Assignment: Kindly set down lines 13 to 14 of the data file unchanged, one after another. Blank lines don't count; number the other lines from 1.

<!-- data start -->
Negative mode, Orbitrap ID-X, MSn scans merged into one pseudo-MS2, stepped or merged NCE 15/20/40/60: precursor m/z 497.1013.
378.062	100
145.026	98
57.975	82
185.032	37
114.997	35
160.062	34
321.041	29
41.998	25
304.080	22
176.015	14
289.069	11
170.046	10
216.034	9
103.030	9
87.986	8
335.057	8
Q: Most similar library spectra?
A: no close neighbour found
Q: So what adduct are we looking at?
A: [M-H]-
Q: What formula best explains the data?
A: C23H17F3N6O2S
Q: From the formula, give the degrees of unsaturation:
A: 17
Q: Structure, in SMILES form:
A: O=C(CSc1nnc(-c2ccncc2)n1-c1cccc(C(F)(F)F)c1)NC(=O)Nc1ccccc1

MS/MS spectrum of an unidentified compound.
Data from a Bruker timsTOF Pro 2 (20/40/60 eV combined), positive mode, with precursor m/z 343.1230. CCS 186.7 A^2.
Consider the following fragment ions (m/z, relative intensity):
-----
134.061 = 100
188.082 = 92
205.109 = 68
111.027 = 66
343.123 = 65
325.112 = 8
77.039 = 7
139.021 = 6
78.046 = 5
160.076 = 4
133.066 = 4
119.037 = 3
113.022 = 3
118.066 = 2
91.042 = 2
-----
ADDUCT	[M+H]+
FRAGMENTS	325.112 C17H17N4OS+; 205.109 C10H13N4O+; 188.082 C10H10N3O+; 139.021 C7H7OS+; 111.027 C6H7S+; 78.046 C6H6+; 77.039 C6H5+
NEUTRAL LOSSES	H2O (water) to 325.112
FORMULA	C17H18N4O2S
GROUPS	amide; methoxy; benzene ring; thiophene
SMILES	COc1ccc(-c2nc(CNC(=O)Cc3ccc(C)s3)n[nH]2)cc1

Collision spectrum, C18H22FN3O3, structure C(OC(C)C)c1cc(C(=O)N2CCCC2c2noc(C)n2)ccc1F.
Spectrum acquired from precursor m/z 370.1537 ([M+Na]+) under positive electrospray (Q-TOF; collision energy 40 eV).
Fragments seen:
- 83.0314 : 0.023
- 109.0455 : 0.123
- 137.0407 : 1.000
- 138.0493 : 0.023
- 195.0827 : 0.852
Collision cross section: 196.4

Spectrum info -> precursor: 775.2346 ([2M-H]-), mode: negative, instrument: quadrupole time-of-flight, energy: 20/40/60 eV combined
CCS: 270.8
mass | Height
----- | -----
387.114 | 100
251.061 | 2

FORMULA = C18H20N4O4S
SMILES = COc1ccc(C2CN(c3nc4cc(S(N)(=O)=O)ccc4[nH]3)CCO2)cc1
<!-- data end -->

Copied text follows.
170.046	10
216.034	9